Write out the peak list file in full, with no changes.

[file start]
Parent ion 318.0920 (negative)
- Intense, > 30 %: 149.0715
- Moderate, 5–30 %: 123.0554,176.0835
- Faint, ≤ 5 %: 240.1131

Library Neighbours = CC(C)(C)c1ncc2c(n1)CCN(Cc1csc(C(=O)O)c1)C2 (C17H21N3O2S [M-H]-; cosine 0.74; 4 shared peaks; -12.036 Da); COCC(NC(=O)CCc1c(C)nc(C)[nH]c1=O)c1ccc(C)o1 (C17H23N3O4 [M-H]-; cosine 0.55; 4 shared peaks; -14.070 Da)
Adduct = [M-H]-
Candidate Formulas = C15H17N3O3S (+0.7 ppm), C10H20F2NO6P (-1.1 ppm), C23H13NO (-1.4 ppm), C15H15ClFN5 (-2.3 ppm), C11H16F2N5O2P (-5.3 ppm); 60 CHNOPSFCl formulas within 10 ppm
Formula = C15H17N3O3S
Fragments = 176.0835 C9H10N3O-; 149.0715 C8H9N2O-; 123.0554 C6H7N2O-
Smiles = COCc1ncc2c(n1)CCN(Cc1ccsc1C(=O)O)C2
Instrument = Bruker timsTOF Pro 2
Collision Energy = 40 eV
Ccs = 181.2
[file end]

Parent ion 318.0920 (negative)
- Intense, > 30 %: 149.0715
- Moderate, 5–30 %: 123.0554,176.0835
- Faint, ≤ 5 %: 240.1131

Library Neighbours = CC(C)(C)c1ncc2c(n1)CCN(Cc1csc(C(=O)O)c1)C2 (C17H21N3O2S [M-H]-; cosine 0.74; 4 shared peaks; -12.036 Da); COCC(NC(=O)CCc1c(C)nc(C)[nH]c1=O)c1ccc(C)o1 (C17H23N3O4 [M-H]-; cosine 0.55; 4 shared peaks; -14.070 Da)
Adduct = [M-H]-
Candidate Formulas = C15H17N3O3S (+0.7 ppm), C10H20F2NO6P (-1.1 ppm), C23H13NO (-1.4 ppm), C15H15ClFN5 (-2.3 ppm), C11H16F2N5O2P (-5.3 ppm); 60 CHNOPSFCl formulas within 10 ppm
Formula = C15H17N3O3S
Fragments = 176.0835 C9H10N3O-; 149.0715 C8H9N2O-; 123.0554 C6H7N2O-
Smiles = COCc1ncc2c(n1)CCN(Cc1ccsc1C(=O)O)C2
Instrument = Bruker timsTOF Pro 2
Collision Energy = 40 eV
Ccs = 181.2